Off the beat: Till death do us part

One of the things that surprised me most when I came to college was meeting young couples around the area who met in college and are now married with children. For some reason, I’ve always had the impression that marriage was something to worry about after all the studying part of life is done (i.e. after I have the graduation certificate in hand with a job secured), but when I found out that people sitting in my classes could be married, I started to wonder if I should start thinking about marriage earlier on too.

Now, having entered my junior year of college, things are getting real. Some serious couples are starting to form around me (I’m secretly scared they might actually get married), and my parents are sneakily poking at me: “Do you have anyone you’re seeing?” I never have a problem with giving them a straight-up “no,” but the fact that they’re asking such questions doesn’t seem like a good sign. My dad, who has always been the type to tell me to stay away from boys, suddenly declared that he’s expecting me to get married within the next five years. That’s a scary thought indeed.

Apparently, I’m not the only one who started thinking about marriage. It is a topic that sometimes awkwardly finds its way into random conversations with my close friends. I often get pleasantly surprised to find that guys think about marriage too. But even as we talk about marriage among ourselves, there always seems to be a sense of fear — fear of the unknown, the unpredictable, what is to come, probably — that ends our conversations with ellipses.

As a college student myself, I can attest to how much the future stresses students out. It took me a whole year and half to settle on a major, only to realize that it wasn’t quite what I was looking for. Now, as a junior, I’m sitting on needles as I apply to and hear back from companies for summer internships. But marriage is a lot more serious than finding a major and a lot more complicated than applying for jobs. People are much more fragile, fickle and unpredictable than the economy, and a marriage is much more permanent than a career. Plus, you have to be in love with that person, whatever that means.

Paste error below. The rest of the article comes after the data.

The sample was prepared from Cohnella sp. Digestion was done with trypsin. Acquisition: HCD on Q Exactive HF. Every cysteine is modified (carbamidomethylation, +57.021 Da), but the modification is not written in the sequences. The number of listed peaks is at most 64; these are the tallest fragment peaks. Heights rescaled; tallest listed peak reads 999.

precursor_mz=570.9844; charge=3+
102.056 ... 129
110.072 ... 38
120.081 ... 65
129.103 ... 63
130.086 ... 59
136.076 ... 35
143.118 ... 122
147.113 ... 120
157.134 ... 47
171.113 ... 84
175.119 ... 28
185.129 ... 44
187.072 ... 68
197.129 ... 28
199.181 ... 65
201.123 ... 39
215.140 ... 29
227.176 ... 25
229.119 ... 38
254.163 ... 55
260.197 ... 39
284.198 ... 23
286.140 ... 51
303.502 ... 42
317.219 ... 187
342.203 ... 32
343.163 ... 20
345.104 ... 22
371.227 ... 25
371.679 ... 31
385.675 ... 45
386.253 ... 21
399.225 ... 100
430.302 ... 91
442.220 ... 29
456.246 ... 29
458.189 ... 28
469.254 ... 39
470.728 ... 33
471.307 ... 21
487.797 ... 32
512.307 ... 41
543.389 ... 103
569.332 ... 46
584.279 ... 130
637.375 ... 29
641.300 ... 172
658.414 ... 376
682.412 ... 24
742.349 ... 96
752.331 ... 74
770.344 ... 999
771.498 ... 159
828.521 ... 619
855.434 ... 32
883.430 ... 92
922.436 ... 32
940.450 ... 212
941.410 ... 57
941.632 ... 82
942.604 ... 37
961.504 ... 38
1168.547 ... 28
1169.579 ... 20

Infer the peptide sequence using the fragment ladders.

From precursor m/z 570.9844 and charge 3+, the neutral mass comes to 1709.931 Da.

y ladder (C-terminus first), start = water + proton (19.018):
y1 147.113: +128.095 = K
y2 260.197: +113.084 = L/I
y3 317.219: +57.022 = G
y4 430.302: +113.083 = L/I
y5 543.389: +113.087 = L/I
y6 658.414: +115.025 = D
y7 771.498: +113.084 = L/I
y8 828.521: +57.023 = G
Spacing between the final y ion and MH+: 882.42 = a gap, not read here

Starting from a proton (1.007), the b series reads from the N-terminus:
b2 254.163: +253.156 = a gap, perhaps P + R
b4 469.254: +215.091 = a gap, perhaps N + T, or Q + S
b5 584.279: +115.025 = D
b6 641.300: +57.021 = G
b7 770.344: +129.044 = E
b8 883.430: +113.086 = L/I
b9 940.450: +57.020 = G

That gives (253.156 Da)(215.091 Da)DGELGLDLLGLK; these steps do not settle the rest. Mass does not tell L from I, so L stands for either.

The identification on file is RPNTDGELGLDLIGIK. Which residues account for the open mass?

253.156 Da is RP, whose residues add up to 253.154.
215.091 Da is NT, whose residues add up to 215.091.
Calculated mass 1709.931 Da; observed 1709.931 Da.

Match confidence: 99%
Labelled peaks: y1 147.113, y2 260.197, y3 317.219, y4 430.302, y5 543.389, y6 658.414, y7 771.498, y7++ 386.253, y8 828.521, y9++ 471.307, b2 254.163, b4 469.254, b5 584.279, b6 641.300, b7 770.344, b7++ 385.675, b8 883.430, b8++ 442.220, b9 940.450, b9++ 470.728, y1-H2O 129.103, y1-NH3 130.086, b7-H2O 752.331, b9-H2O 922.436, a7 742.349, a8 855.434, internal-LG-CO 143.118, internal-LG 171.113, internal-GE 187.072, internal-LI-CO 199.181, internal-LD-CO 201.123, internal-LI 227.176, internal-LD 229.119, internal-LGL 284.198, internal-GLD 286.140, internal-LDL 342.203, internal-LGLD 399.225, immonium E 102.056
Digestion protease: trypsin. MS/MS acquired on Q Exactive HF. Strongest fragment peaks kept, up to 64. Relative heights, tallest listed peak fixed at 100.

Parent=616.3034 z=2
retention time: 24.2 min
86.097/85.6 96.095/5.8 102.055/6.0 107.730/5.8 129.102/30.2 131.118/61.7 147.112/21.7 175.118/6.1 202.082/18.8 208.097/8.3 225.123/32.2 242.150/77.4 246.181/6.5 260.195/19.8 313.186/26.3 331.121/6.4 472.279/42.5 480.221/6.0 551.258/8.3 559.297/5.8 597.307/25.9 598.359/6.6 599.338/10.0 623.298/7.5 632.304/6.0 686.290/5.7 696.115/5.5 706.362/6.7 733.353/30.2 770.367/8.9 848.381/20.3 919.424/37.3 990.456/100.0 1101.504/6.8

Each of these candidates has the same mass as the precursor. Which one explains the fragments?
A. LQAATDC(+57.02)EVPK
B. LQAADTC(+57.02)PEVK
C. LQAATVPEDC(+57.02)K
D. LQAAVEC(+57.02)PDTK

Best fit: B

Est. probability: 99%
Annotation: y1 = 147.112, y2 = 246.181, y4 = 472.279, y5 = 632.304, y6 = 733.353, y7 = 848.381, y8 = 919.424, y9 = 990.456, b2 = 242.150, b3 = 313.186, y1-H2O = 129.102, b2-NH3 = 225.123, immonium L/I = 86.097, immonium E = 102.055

This is probably how the hookup culture got started. Since it’s too much stress to find that one person to be with “until death do (you) apart,” we find an alternative option that requires little to no responsibility whatsoever. It sure feeds the hormones with quick and noncommittal emotions and sex. It’s also the perfect option for this fast-paced 21st-century lifestyle, in which no one really wants to be too committed to anything, because everyone is committed to so many other things that are just as important.

So, what does marriage mean to those of us who live in the hookup generation?

We are so accustomed to single-use cups, bags, utensils, water bottles, price tags, makeup removers, contact lenses. Some of us don’t even wear our clothes and shoes for more than a few years. We’re obviously getting too used to the idea that we can conveniently throw out things that stop working and get new ones to replace them.

So my question for you, then, is this: Is marriage going out-of-date? I wouldn’t be surprised if 20 years down the road, people just stop getting married and live the hookup lifestyle for the rest of their lives — in fact, it’s already happening in some places.

There’s always that “awww” moment when you see an old couple, each member with white or no hair, who are celebrating their 70th anniversary — you know, those girls who were sitting behind you going “awww” when you were watching the animated movie “Up” in the theatre. “That’s so sweet,” people say. Nope, I’m sure the 70 years of living with each other wasn’t all butterflies, and I’m pretty sure there were more bitter days than sweet ones, as can be seen from my own parents’ celebration of 20 years of marriage a few years ago.

But the fact that they endured through the bitter times together, that they still chose to stick together in trust, that they saw each other mature through their own inhibitions and weaknesses — that’s romantic.

So you can see why I am hesitant about marriages. They are — or at least used to be — associated with a sense of permanence that is unusual in today’s world. But maybe that’s not so scary after all.

Editor’s Note: Sex on Tuesday will return Feb. 12.